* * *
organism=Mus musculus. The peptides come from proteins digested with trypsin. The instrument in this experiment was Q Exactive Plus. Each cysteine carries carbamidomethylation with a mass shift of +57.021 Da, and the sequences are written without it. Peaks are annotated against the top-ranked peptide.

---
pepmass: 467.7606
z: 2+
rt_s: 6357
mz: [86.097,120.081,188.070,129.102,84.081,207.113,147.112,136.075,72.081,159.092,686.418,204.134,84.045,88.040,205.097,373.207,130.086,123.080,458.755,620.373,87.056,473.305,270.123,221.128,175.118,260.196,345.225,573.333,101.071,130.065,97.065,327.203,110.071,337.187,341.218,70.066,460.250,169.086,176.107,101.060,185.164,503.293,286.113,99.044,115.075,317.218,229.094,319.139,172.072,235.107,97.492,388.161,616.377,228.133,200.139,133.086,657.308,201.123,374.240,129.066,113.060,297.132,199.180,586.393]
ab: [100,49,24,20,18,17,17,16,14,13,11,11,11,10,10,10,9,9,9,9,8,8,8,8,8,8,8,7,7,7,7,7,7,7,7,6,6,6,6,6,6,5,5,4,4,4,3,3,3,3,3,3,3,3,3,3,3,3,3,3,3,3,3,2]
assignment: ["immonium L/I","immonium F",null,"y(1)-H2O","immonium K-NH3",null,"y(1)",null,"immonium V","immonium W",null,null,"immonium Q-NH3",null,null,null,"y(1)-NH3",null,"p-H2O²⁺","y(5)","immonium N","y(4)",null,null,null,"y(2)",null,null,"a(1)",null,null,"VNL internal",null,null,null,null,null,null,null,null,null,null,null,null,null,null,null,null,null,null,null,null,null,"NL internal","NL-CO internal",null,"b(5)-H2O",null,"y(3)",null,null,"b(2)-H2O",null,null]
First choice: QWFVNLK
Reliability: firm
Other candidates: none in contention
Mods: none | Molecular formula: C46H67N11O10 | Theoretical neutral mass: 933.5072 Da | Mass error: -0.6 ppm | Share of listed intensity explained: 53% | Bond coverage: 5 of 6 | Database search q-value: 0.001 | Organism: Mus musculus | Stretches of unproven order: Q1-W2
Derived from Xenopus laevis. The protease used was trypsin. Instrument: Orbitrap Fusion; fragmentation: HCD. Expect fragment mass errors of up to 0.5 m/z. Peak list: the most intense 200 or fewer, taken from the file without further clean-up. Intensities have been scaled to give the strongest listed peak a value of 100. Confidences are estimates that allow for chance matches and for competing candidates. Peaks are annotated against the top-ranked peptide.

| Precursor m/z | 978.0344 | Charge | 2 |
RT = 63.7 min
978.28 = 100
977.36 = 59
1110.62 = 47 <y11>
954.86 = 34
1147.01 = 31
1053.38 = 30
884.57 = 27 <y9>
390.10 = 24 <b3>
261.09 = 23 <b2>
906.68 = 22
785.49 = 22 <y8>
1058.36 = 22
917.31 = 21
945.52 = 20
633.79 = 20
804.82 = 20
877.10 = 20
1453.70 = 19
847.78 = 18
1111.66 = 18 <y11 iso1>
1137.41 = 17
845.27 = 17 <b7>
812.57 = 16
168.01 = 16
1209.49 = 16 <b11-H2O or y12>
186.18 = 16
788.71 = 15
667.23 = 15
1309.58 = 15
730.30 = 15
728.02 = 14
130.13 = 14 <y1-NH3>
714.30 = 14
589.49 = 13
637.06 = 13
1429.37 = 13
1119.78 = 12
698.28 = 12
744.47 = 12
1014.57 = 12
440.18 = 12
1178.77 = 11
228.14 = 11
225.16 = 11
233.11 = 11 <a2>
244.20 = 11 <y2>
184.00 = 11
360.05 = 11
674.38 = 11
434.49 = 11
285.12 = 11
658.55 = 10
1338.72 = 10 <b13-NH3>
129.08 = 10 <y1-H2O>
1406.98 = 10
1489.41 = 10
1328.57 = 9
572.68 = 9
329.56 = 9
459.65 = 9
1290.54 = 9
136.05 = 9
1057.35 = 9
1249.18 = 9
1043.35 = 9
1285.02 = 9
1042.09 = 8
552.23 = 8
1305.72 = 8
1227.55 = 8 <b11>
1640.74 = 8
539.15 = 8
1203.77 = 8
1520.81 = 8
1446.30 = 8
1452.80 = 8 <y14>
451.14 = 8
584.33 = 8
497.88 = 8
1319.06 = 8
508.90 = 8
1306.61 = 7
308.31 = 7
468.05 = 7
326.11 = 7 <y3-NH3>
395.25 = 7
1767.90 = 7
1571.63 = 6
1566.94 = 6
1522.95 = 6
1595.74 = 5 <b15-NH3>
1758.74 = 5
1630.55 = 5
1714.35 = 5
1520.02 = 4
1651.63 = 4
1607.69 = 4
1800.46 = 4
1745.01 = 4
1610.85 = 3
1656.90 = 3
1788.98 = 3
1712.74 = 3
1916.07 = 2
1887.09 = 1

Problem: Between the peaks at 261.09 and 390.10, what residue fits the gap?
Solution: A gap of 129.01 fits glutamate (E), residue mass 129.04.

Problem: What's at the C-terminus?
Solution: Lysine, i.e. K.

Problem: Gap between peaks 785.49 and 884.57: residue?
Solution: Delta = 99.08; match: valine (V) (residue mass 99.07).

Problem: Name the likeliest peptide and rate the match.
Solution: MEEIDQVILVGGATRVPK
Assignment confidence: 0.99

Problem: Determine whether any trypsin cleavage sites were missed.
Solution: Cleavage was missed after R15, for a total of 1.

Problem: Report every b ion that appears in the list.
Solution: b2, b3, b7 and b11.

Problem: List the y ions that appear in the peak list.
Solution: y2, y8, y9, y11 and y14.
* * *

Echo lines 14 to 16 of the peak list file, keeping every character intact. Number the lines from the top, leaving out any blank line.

| Precursor m/z | 978.0344 | Charge | 2 |
RT = 63.7 min
978.28 = 100